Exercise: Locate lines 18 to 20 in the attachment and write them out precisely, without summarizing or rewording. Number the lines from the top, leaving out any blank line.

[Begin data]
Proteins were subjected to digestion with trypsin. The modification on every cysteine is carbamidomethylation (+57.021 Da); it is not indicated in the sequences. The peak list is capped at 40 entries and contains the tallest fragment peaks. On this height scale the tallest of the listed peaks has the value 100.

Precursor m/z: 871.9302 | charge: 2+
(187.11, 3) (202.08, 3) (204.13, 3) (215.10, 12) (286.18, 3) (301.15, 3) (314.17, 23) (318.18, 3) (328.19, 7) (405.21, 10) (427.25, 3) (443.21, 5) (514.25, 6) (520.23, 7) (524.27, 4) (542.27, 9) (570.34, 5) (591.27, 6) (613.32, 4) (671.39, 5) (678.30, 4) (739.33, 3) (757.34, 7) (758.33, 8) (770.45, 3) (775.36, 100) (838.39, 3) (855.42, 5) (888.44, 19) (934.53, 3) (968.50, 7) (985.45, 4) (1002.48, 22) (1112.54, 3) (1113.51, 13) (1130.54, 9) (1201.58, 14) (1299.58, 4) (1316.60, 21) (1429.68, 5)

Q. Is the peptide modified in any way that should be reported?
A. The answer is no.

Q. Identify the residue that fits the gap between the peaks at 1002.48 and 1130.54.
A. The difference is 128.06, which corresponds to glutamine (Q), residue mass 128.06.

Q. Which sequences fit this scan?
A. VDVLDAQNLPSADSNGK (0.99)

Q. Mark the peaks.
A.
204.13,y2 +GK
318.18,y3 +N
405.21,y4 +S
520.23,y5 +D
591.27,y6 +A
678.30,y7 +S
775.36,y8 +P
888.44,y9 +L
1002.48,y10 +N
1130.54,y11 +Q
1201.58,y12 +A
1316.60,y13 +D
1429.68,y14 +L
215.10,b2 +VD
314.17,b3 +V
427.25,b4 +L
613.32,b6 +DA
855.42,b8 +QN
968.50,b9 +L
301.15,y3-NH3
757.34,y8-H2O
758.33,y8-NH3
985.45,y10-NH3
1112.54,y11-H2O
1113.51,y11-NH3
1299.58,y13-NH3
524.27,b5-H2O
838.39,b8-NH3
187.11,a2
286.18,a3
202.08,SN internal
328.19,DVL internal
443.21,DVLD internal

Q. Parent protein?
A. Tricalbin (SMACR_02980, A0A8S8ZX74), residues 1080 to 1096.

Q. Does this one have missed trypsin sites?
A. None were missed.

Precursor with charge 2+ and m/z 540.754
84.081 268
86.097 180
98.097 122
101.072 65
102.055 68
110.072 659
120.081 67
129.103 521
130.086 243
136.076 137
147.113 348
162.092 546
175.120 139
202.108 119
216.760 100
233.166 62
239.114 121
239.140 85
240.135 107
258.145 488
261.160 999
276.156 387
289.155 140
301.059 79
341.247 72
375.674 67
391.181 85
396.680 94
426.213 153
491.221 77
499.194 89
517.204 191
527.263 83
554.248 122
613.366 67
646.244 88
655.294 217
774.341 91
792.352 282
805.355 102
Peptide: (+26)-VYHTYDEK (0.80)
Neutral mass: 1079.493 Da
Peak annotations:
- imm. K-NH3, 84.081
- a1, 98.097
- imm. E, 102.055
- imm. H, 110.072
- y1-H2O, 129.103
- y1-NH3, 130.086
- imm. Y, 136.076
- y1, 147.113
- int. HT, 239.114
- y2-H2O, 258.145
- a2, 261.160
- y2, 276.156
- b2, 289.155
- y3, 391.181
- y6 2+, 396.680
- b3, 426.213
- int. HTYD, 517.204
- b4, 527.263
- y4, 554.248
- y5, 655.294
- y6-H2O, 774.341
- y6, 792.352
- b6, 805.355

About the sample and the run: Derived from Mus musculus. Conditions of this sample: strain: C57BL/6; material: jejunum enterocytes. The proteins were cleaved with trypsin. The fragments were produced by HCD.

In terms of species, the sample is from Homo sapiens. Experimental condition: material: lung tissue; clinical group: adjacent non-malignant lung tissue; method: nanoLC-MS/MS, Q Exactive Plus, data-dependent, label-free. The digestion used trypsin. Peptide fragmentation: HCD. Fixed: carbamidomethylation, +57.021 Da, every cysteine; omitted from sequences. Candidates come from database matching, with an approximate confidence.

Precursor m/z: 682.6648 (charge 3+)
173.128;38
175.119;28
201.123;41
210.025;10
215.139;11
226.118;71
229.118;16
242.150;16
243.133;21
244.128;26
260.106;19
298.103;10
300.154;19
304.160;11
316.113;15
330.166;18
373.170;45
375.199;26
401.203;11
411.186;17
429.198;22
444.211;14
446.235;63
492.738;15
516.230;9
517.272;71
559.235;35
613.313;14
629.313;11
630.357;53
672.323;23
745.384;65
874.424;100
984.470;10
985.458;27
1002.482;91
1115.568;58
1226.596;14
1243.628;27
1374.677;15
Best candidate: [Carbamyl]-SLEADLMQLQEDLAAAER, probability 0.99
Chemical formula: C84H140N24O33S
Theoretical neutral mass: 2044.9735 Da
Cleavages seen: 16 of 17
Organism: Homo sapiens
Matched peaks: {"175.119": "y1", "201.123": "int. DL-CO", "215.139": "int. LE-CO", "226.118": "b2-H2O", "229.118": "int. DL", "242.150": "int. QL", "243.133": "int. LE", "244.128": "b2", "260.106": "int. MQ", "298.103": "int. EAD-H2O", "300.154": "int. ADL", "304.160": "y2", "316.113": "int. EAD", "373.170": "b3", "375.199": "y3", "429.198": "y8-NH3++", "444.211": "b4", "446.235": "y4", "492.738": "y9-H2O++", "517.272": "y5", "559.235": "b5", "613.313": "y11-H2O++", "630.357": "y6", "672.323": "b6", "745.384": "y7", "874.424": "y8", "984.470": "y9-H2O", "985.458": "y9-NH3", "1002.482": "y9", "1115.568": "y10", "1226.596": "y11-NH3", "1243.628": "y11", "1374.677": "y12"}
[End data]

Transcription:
775.36,y8 +P
888.44,y9 +L
1002.48,y10 +N